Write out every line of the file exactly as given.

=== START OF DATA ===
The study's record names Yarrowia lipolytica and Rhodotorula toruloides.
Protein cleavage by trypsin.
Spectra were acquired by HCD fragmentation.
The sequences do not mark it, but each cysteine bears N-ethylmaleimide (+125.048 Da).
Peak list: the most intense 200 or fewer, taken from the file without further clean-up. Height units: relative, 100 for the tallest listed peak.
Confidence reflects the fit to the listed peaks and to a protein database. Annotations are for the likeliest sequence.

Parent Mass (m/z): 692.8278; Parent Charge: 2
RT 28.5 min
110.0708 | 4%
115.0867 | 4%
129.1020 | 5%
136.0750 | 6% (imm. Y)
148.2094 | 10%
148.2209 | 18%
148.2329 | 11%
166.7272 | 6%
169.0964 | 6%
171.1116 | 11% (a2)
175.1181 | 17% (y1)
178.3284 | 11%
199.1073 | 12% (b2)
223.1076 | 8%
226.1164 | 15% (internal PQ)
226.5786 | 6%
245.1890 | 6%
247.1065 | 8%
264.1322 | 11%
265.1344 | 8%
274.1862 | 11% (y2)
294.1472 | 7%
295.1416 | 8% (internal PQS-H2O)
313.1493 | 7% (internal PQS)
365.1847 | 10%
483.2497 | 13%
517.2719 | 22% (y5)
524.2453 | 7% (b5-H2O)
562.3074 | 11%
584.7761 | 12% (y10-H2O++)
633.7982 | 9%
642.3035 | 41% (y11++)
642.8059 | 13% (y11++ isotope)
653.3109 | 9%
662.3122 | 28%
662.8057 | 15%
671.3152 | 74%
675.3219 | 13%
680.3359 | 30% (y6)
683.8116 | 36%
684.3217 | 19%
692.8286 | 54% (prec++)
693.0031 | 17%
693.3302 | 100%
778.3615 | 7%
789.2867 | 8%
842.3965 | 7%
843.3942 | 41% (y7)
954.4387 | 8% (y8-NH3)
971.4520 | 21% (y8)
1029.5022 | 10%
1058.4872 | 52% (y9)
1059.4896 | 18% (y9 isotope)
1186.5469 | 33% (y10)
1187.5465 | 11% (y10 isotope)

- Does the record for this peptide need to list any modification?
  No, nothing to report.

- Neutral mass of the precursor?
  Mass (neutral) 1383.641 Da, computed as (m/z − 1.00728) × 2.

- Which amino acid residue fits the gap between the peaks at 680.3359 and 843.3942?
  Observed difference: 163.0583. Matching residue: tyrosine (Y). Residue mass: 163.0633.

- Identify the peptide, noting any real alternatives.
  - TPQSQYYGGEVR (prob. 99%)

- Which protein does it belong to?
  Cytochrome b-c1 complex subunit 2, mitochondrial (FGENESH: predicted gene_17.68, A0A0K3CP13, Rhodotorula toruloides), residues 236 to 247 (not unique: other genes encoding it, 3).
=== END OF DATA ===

The study's record names Yarrowia lipolytica and Rhodotorula toruloides.
Protein cleavage by trypsin.
Spectra were acquired by HCD fragmentation.
The sequences do not mark it, but each cysteine bears N-ethylmaleimide (+125.048 Da).
Peak list: the most intense 200 or fewer, taken from the file without further clean-up. Height units: relative, 100 for the tallest listed peak.
Confidence reflects the fit to the listed peaks and to a protein database. Annotations are for the likeliest sequence.

Parent Mass (m/z): 692.8278; Parent Charge: 2
RT 28.5 min
110.0708 | 4%
115.0867 | 4%
129.1020 | 5%
136.0750 | 6% (imm. Y)
148.2094 | 10%
148.2209 | 18%
148.2329 | 11%
166.7272 | 6%
169.0964 | 6%
171.1116 | 11% (a2)
175.1181 | 17% (y1)
178.3284 | 11%
199.1073 | 12% (b2)
223.1076 | 8%
226.1164 | 15% (internal PQ)
226.5786 | 6%
245.1890 | 6%
247.1065 | 8%
264.1322 | 11%
265.1344 | 8%
274.1862 | 11% (y2)
294.1472 | 7%
295.1416 | 8% (internal PQS-H2O)
313.1493 | 7% (internal PQS)
365.1847 | 10%
483.2497 | 13%
517.2719 | 22% (y5)
524.2453 | 7% (b5-H2O)
562.3074 | 11%
584.7761 | 12% (y10-H2O++)
633.7982 | 9%
642.3035 | 41% (y11++)
642.8059 | 13% (y11++ isotope)
653.3109 | 9%
662.3122 | 28%
662.8057 | 15%
671.3152 | 74%
675.3219 | 13%
680.3359 | 30% (y6)
683.8116 | 36%
684.3217 | 19%
692.8286 | 54% (prec++)
693.0031 | 17%
693.3302 | 100%
778.3615 | 7%
789.2867 | 8%
842.3965 | 7%
843.3942 | 41% (y7)
954.4387 | 8% (y8-NH3)
971.4520 | 21% (y8)
1029.5022 | 10%
1058.4872 | 52% (y9)
1059.4896 | 18% (y9 isotope)
1186.5469 | 33% (y10)
1187.5465 | 11% (y10 isotope)

- Does the record for this peptide need to list any modification?
  No, nothing to report.

- Neutral mass of the precursor?
  Mass (neutral) 1383.641 Da, computed as (m/z − 1.00728) × 2.

- Which amino acid residue fits the gap between the peaks at 680.3359 and 843.3942?
  Observed difference: 163.0583. Matching residue: tyrosine (Y). Residue mass: 163.0633.

- Identify the peptide, noting any real alternatives.
  - TPQSQYYGGEVR (prob. 99%)

- Which protein does it belong to?
  Cytochrome b-c1 complex subunit 2, mitochondrial (FGENESH: predicted gene_17.68, A0A0K3CP13, Rhodotorula toruloides), residues 236 to 247 (not unique: other genes encoding it, 3).